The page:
Finally, non-profits are subject to other transparency and reporting requirements; for example, the 990 tax form for non-profits is a public record. New Mexico non-profit corporations are required to file certain paperwork with the Public Regulation Commission and the Attorney General’s Office. Some non-profits also write transparency and reporting requirements into their by-laws.
Q: Can a requester just ask for records verbally?
Yes, and agencies must provide records in response to verbal requests. However, a verbal request is legally unenforceable — if it’s denied, the requester has no further recourse. (This avoids “he said/ she said” lawsuits.) Therefore, as a requester, a written request is the only way to guarantee your rights.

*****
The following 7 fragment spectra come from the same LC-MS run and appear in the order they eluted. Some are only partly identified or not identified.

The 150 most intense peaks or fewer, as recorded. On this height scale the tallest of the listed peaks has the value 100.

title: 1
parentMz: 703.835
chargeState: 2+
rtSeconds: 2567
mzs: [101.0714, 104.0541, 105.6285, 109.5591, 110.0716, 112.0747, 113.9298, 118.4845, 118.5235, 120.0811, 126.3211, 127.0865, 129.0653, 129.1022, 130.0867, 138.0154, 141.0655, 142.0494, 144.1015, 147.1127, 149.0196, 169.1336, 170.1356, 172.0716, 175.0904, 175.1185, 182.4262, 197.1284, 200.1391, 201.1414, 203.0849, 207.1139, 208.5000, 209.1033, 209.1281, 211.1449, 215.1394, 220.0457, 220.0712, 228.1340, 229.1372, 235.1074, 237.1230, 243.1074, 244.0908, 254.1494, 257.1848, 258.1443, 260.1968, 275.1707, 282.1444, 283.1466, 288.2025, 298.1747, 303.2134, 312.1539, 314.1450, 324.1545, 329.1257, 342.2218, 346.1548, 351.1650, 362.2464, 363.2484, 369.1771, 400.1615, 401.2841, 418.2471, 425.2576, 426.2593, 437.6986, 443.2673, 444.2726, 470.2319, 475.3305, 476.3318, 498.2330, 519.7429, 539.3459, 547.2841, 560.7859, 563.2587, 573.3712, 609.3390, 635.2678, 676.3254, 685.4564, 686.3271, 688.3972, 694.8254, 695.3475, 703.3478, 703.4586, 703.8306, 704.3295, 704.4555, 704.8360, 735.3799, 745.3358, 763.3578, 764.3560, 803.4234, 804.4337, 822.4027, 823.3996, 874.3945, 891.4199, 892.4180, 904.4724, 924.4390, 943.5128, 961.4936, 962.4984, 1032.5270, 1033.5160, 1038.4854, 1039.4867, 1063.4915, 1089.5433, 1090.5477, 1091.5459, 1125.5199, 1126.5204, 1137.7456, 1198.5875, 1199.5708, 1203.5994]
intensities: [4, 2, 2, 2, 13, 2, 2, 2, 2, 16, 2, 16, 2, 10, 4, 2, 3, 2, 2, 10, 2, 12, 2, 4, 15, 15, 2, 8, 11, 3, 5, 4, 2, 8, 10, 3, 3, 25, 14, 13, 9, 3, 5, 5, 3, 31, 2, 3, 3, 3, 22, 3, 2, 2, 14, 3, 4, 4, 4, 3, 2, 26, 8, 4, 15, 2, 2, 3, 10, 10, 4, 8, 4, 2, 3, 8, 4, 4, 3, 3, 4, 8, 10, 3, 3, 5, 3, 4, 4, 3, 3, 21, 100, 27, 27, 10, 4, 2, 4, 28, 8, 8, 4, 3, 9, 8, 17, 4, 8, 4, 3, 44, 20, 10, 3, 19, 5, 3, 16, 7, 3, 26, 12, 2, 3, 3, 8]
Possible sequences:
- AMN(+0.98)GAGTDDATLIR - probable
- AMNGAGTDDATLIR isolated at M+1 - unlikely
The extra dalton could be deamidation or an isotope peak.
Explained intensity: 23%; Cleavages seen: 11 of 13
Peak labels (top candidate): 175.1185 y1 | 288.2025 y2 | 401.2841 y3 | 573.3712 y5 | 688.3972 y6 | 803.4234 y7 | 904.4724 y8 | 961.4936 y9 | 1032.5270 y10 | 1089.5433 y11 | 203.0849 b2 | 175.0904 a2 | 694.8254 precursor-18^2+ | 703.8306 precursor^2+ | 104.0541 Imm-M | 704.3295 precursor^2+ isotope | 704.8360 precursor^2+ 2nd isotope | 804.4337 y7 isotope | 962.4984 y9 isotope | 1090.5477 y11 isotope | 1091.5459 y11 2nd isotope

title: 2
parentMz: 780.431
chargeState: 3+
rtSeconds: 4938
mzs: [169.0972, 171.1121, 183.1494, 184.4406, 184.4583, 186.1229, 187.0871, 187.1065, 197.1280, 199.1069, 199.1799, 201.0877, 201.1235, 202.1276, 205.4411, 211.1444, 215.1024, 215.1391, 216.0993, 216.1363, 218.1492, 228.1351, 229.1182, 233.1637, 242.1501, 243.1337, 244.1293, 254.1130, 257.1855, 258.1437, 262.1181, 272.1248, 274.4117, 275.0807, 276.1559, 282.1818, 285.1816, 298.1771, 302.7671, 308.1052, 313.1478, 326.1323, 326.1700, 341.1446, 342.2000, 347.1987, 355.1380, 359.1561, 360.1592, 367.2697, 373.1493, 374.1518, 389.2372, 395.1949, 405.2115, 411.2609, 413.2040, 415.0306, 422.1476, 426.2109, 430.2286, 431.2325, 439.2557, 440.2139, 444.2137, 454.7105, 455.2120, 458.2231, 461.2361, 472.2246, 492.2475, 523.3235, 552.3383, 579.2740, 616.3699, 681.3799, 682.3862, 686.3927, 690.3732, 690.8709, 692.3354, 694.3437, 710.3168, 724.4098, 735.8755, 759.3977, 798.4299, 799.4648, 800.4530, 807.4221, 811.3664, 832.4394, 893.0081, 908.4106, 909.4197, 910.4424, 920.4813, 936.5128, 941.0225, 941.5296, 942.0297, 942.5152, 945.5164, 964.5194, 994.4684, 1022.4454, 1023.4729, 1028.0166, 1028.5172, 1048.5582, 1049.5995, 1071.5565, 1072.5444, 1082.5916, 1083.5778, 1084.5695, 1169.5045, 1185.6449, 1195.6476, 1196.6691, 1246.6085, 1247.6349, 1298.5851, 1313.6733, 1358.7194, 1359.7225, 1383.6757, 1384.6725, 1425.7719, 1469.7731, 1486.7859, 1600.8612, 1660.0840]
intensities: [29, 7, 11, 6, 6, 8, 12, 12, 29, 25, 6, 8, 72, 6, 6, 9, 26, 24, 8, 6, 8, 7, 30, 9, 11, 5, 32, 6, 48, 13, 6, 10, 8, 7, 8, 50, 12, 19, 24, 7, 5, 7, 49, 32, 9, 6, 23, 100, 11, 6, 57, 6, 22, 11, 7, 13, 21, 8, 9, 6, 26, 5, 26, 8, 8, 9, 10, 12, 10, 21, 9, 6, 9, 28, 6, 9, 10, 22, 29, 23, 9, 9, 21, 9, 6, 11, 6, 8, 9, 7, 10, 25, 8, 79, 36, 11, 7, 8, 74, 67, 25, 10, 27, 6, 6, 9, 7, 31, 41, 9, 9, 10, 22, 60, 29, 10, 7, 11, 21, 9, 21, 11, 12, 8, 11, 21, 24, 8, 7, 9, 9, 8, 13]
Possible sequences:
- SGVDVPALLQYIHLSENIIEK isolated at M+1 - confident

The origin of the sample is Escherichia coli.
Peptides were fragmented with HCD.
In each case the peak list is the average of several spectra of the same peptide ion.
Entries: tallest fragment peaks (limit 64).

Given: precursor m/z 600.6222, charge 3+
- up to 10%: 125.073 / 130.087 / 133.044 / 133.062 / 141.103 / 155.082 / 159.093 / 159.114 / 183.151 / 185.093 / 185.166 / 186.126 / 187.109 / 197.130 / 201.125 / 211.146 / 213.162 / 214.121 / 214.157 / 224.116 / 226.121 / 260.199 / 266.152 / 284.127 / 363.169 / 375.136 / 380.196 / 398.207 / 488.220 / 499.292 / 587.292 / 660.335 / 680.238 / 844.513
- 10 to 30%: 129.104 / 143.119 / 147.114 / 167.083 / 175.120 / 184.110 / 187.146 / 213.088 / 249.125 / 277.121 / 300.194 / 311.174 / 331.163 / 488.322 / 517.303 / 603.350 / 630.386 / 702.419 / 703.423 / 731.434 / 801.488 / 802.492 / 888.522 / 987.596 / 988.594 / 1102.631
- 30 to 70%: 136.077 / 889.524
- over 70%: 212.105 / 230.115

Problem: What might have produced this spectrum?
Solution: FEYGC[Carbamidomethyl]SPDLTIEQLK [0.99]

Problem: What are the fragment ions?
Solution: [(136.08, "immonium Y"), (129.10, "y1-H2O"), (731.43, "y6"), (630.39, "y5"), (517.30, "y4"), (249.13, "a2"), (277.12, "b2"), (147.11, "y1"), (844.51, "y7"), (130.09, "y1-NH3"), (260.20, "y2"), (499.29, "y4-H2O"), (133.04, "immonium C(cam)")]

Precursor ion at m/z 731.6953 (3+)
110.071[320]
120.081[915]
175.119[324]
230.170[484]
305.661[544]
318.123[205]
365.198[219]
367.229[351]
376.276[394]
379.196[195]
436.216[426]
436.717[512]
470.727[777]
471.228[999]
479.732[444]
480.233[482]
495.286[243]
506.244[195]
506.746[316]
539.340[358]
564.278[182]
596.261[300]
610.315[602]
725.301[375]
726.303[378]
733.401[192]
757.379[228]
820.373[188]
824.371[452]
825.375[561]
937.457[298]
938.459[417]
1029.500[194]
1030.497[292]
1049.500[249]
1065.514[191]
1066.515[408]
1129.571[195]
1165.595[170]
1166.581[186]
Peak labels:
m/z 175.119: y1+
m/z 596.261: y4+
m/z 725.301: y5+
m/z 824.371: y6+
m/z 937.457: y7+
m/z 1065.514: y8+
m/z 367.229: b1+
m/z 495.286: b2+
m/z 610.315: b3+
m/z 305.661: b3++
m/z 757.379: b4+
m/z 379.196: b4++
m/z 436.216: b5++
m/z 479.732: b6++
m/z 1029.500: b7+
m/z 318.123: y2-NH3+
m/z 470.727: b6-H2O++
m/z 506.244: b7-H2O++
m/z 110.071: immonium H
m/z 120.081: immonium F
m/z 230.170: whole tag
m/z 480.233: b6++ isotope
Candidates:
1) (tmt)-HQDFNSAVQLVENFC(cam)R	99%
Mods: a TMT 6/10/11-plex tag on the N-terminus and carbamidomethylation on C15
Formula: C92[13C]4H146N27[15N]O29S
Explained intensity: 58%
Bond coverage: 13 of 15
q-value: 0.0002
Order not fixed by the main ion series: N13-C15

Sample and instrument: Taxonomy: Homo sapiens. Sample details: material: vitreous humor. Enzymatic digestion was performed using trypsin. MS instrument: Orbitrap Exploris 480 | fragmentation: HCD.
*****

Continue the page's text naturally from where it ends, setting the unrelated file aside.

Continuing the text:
The law says, “Any person wishing to inspect public records may submit an oral or written request to the custodian. However, the procedures set forth in this section shall be in response to a written request. The failure to respond to an oral request shall not subject the custodian to any penalty.” NMSA 14-2-8A
Q: Can an agency respond to a request by just saying “No,” or ignoring it?
No. Once a written request is received by the correct records custodian, deadlines kick in and ignoring the request is not an option. (Or rather, doing nothing is a very costly option if the agency gets sued.) Let’s say the agency’s answer is basically “no, you can’t have those records.” Here’s what the law requires: